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Hair Gel and Linguistics Paper (Tuesday, April 20, 2004)

So blogging is sorta like writing a paper for linguistics, right? No? Oh well. Today was fairly productive. I got to try out my new hair gel, and it seemed to work okay. Then I did some laundry and dialed in to my team meeting which went on for an hour and didn't apply to me in any way — I should bill webMethods for my time... wait, I already do that. At the office, I packaged up the fix for XA, and a little later, Sumeet comes back whining how it doesn't work. I asked him if he'd read the directions. As I suspected — user incompetence. At least I think I managed to successfully lobby management to actually fix LDAP for this release. Unfortunately, all of the high priority features seems to be slated for... me. And they don't want to give me too many tasks simultaneously, which is awful nice of them.

Class today was interesting. In linguistics, we talked about cookbook-ese, a language that is like English, but only allows simple imparatives, and where subjects are always "you" (i.e. 2nd person singular) and objects are deleted wherever the back trace is obvious:

Beat eggs and milk.
Stir into flour.
Bake 20 minutes.

which translates to English as:

Beat eggs and milk.
Stir eggs and milk into flour.
Bake the mixture 20 minutes.

I will eventually write a paper on how this is stupid and not worthy of a separate grammatical description. In fact, I should be doing it now. But I'm not. So nyeah. [Edit: Wrote the paper.]

Then in geography, we continued talking about sub-saharan Africa, which is basically uninteresting — they're hungry and they have AIDS. It's a horrible situation, but the professor's terrible left-leaning bias is maddenning. The root cause of all the problems there is the government requiring the nomadic tribes to become farmers. This causes spikes in population, increase in deforestation, and so on, all of which are terrible. And all of the weird diseases that were kept contained because populations were small and highly isolated are no spread everywhere by massive movement from villages to cities. The diseases might be preventable, but the governments were not concerned with infrastructure and education, only with their economy — and they figured that agriculture could solve their problems. Bring back the rainforest, I say. Stop pouring money into a system that doesn't work. The reason there isn't much agriculture is because in that climate, if you tear down the trees, you turn the land into a desert. It isn't random chance that huge civilizations have sprung up in Latin and South America, Europe, and Asia, while Africa, with the oldest people on Earth have remained tribal — that is the lifestyle that the land supports. Fifty years ago, the average African Bushman lived a long happy life, working far less than the average Westerner. Until the Western philosophy of agriculture came along, it was fine. Now, the desert is creeping in, disease and poverty are rampant, and simply pouring money at the problem will not help. Anyway, my professor doesn't get it, she just wants to hold hands and sing "We Are the World" and give them genetically engineered rice to eat, and cheap medicines to keep the people with AIDS alive longer, so they can spread it around more.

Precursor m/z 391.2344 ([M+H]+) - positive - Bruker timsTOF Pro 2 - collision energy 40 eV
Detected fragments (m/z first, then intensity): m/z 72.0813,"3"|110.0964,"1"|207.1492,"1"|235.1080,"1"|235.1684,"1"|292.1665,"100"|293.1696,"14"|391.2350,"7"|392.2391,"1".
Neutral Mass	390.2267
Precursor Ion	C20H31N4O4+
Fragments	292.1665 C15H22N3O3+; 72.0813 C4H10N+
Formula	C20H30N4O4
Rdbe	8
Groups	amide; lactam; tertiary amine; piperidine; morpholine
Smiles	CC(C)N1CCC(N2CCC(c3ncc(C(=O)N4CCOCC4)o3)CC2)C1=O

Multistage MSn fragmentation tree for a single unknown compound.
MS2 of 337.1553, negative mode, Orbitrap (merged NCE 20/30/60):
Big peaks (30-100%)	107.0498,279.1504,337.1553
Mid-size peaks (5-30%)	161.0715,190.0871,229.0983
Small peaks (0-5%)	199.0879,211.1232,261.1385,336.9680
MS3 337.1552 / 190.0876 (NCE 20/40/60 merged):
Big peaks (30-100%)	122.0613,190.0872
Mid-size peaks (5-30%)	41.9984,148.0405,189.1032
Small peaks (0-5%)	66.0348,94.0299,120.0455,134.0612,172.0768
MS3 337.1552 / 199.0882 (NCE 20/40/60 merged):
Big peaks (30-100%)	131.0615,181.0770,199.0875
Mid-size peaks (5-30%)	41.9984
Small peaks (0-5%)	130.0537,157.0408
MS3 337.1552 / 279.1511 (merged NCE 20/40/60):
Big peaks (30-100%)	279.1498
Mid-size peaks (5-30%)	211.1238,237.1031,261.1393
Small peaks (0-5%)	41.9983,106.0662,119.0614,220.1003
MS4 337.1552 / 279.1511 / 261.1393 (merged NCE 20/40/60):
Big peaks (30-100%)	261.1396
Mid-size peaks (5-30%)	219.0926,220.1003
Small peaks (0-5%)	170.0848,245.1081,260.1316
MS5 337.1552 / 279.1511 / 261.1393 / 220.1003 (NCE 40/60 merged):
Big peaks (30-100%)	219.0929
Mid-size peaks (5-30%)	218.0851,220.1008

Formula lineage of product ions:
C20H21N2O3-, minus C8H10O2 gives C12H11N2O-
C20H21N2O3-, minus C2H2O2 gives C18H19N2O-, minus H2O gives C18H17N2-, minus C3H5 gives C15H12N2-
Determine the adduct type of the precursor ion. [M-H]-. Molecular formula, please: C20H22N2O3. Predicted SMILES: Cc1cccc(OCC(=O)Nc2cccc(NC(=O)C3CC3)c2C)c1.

Anyway, enough ranting about that. Tonight, I made an attempt at registering for classes, and got into General Chemistry I and its lab, but unfortunately, I can't register for my synthesis class or the graduate class I want to take because I need special permission for both. So either I'll call the department or swing by campus tomorrow to take care of that. Surprisingly enough, the semester is basically over next week. I have two final exams, one in Computer Architecture, which shouldn't be too difficult — or at least I know a 50% will be good enough for an A. And another in Software Engineering, which will be tough, but not too bad, as long as I do okay on my project. For linguistics, I really need to get on the ball and write those last two essays — it should be easy, but it just requires some time and focus. And for geography, I've got a "pop" quiz next week, which will be a breeze, and an essay for the final, which should also be a breeze. I cannot wait for it to be over!!! Summer, here I come!

I finally sent back the e-mail to Microsoft, giving them the dates I'm available to come out and interview. With my luck, they'll probably come back with the most inconvenient dates possible. But that's okay. It'll be fun, and it's nice to have options. Really, what I want is my raise at webMethods to go through. Still waiting... tick tock tick tock. I have no doubt everything will be okay in the end. And until next time, good night.

—Brian (4/20/2004 11:15 PM)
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